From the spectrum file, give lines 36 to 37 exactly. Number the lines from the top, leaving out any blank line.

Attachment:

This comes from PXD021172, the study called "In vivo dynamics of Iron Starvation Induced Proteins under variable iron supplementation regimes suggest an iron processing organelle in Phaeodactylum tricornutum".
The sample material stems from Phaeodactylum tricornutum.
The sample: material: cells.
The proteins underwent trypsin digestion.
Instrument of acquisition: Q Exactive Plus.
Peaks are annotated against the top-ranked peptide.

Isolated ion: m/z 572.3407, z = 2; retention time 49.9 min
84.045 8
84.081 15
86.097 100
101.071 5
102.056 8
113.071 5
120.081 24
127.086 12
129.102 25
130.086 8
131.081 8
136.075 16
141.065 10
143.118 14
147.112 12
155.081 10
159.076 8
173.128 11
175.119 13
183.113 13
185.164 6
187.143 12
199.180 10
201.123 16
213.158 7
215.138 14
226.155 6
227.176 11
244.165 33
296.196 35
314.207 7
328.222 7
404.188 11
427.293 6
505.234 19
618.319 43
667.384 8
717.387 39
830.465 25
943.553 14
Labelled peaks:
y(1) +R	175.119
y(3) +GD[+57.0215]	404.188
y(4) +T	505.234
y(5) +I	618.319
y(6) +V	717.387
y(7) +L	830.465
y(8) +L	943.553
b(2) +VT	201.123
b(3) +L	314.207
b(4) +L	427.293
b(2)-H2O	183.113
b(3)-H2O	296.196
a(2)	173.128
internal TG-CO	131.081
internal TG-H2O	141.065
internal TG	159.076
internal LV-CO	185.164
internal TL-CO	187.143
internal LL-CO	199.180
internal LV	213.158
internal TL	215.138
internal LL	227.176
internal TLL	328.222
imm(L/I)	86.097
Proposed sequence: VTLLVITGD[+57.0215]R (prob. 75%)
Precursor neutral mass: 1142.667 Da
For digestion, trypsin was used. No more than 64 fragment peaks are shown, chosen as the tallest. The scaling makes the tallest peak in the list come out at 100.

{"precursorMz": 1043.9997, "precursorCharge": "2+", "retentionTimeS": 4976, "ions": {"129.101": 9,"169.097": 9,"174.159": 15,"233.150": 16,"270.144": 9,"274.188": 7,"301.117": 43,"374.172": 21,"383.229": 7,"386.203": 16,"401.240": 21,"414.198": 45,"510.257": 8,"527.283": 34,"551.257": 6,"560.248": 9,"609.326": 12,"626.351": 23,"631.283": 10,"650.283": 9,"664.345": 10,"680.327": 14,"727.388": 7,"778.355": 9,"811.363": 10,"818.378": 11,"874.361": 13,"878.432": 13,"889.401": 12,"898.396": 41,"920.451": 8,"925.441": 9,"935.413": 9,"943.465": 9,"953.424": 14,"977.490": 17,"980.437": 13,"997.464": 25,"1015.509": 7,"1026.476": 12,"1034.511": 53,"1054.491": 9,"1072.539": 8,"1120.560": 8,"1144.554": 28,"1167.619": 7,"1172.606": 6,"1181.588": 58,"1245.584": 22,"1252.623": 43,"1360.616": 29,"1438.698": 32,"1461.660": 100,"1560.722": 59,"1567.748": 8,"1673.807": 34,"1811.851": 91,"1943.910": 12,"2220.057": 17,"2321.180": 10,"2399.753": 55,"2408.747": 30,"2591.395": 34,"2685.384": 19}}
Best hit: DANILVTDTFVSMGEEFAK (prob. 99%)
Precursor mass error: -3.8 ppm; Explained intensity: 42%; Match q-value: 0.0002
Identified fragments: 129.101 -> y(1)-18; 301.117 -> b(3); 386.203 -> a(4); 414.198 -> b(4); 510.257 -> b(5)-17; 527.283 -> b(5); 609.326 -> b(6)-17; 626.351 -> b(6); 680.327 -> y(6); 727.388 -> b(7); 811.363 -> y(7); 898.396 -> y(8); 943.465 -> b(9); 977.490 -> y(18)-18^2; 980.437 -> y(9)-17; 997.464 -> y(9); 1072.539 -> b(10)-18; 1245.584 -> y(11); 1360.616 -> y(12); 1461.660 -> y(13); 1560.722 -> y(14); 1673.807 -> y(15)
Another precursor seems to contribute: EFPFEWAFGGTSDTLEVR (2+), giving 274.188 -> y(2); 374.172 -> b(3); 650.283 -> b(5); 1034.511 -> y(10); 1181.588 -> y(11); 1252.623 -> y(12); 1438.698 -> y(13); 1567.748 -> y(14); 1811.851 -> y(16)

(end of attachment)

244.165 33
296.196 35